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Albert Brandford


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IT HAS BEEN a peculiar part of Barbados’ history that in some years there has been a formal presentation in Parliament of a Budget which, by the way, is not a constitutional requirement, and in other years there was not.
Many will remember Errol Barrow’s 1975 “Fireside Chat” on the state of the economy in sun-drenched Barbados in lieu of a Budget.
In other years, we have had what may best be described as a “Mini-Budget” such as former Prime Minister and Minister of Finance Owen Arthur’s August 23, 2005 second dose of taxes to counter Barbadians’ appetite for spending, particularly on foreign goods and vehicles.
Now, it is being suggested that current Minister of Finance Chris Sinckler may be about to present Barbadians with a sequel to his August 15 Budget when he makes a Ministerial Statement in the House of Assembly on Tuesday.
However, this Budget Part II may not spark a debate on the economy since the statement is unlikely to be accompanied by the requisite “take note” resolution, a mechanism that permits debate on the Budget.
It is being suggested in some quarters that Sinckler’s statement will be in direct response to the persistent and widespread criticism over aspects of his August 15 effort, which contained several errors and, according to the experts, failed the acid test of taxation with respect to the clarity and certainty of incidence.
While the Budget as a whole received some pushback from the Official Opposition and some economists, along with some members of the Cabinet – including the Prime Minister who initially said there had been unanimous approval of the Budget, but later famously said the controversial UWI funding proposal had not been written in stone – the main areas of contention were over the consolidation tax on gross incomes of $50 000 and over; the tax on bank assets; the municipal solid waste tax, along with uncertainty over the implementation of VAT on direct tourism services and the lottery winnings tax.
Belated attempt
The statement is being regarded as a belated attempt to clean up the mess spread around by the Budget disaster more than three months later couched in the guise of a review of the some of the proposals.
Now, to be scrupulously fair to the minister, he had promised in the Budget that the 19-month Fiscal Adjustment Programme would be monitored by a special team which would be required to produce monthly reports for the Cabinet committee on economic policy.
“Quarterly updates will be given to this Parliament,” he said, “and ultimately to the public of Barbados by way of the regular economic review of the Central Bank on the state of the economy.”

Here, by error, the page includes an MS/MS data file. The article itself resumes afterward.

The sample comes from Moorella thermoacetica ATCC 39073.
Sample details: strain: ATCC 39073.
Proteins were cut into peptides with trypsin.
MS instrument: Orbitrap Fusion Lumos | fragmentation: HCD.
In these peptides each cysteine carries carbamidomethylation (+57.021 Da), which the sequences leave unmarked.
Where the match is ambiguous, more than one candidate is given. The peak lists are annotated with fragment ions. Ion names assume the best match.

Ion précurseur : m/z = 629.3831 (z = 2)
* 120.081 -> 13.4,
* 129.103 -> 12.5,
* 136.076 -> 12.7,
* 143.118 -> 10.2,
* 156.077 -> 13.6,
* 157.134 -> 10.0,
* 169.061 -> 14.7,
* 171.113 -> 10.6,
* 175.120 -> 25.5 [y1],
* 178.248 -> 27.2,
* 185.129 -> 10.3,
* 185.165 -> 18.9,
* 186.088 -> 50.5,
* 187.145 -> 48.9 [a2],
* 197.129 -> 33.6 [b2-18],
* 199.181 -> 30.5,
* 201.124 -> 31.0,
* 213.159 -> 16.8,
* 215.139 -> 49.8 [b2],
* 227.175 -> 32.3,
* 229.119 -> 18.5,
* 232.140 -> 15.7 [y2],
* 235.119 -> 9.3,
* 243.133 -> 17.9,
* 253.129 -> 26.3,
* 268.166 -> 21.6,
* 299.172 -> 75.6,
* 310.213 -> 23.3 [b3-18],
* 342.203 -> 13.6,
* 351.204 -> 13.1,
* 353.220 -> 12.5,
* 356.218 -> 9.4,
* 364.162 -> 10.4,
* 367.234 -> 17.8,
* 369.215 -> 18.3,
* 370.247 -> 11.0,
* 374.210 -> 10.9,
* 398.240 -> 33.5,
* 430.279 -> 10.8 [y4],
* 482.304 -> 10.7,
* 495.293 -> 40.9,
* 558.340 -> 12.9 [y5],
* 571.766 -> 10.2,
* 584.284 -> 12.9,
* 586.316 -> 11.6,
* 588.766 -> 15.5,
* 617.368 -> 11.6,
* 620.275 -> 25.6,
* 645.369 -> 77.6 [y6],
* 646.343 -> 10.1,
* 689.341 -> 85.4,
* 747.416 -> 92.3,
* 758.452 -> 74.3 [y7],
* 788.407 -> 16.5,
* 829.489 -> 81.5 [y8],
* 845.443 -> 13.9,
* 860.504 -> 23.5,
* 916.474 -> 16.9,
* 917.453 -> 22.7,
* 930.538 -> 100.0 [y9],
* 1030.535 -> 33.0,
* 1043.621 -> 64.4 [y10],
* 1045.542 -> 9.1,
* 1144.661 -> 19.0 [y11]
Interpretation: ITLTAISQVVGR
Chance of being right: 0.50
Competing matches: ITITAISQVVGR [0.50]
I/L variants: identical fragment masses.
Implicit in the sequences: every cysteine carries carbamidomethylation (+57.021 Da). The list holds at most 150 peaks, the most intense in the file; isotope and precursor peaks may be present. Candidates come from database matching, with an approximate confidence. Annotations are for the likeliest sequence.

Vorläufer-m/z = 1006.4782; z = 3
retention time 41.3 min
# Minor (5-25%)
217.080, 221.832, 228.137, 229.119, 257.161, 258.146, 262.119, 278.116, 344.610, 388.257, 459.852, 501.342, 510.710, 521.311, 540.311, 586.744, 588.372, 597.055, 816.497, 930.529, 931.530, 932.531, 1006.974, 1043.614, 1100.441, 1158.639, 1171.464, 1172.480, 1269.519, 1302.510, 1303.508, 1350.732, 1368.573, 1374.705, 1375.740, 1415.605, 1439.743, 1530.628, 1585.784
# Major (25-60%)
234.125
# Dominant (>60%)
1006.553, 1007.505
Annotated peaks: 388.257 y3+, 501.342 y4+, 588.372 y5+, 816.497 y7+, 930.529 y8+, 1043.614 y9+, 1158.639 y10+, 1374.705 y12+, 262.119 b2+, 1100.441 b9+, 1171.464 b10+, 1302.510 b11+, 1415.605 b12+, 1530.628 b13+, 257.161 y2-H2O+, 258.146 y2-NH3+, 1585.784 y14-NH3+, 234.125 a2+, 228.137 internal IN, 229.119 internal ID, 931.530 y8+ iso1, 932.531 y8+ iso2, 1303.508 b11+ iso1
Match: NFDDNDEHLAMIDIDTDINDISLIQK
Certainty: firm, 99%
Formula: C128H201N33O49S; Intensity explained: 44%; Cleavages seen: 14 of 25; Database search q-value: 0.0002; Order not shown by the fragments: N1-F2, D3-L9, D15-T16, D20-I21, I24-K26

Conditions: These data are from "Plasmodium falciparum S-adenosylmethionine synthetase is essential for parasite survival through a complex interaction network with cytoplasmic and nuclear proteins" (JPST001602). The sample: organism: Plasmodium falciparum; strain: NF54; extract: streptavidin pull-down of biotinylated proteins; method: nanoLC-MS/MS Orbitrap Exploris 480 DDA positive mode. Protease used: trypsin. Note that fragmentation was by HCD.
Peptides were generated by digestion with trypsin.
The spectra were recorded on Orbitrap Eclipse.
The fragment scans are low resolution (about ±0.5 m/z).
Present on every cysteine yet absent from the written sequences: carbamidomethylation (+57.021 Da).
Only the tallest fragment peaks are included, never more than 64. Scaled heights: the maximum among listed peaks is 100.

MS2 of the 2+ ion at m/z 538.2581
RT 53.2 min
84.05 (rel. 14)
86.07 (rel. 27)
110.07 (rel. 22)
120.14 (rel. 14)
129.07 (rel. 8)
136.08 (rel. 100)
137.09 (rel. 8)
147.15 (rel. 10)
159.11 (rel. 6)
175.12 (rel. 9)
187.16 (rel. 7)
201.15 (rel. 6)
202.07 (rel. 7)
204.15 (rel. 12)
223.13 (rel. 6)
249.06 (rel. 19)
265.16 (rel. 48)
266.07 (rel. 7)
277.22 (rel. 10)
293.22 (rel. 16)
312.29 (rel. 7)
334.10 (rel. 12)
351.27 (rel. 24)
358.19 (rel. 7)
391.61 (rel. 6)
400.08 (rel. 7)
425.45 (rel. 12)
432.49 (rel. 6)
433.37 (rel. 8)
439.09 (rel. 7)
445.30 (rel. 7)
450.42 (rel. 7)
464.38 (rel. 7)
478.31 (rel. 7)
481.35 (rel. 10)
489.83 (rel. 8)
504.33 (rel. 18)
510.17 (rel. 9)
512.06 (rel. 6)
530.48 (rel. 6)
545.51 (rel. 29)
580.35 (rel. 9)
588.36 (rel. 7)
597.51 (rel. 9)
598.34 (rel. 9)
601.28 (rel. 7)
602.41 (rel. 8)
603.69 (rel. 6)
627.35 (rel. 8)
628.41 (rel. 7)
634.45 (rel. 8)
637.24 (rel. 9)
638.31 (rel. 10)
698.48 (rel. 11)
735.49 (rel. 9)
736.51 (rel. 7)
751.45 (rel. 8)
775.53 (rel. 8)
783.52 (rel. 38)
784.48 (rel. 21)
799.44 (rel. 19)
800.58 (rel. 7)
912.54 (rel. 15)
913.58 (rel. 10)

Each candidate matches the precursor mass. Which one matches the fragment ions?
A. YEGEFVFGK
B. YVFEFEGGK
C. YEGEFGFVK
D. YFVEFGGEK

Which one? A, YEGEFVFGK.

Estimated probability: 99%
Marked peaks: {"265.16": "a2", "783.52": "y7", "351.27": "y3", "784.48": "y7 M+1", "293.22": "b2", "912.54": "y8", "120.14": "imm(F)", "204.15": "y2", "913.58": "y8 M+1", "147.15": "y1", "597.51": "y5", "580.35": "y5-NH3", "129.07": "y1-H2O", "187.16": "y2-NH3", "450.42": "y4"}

On November 19, a Government release, which was responding to a NATION story on the failure to implement the proposed 15 per cent tax on lottery winnings, also informed the public that the governing pieces of legislation for the impositions had been completed or were in the final stages of completion, “and will be laid and debated in Parliament over the next three weeks”.
“When passed, together with the passage of the lottery winnings tax, they would represent the full legal implementation of the tax component of Government’s fiscal measures from 2013.”
It also said the administrative arrangements for the implementation of reduction of VAT on direct tourism services had been completed, communicated to the Barbados Hotel & Tourism Association and drafts amendments to the VAT Act to support the measure were also expected to be moved in Parliament in November (we are into December).
On the minister’s progress report, it said: “Particular focus will be paid to the implementation of the expenditure reduction aspects of the proposals announced.”
Those spending cuts, with a target of $285 million over the 19 months, were expected to impact expenditure areas most known to consume large amounts of Government revenue, such as personal emoluments, subsidies and transfers, grants to individuals and organizations, specific areas of procurement and tax expenditures.
“Government has been careful to design these expenditure adjustments in such a manner as to limit the potential for major job losses in the public service,” Sinckler said, “through instructing line ministries and statutory entities to use retrenchment as a last resort, while preferring to institute creative programmes for work hours/days/week reductions among staff.
“The Ministry of the Civil Service and the Ministry of Finance will assume general oversight of the implementation of this aspect of the measures so as to ensure that the targets are achieved while adherence to the preferred approach outlined by Government is maintained.”
Now, the Prime Minister is also the Minister responsible for the Civil Service, and the cold reality is that relations with his Minister of Finance have never been warm – to put it mildly.
With the spending cuts targeting substitutes, temporary and casual workers as replacements for appointed staff going on leave, and people not getting paid because they could not be found in the new fancy accounting system, it was a situation tailor-made for potential conflict.
 Government’s mantra, so often repeated by Stuart, is that there will be no layoffs, and this is despite the fact that it has admitted to borrowing $40 million monthly to pay wages.
It may now be able to breathe easier with the Credit Suisse US$225 million loan in the pipeline and Stuart should be even better placed to keep his promise.
• Albert Brandford is an independent polical correspondent.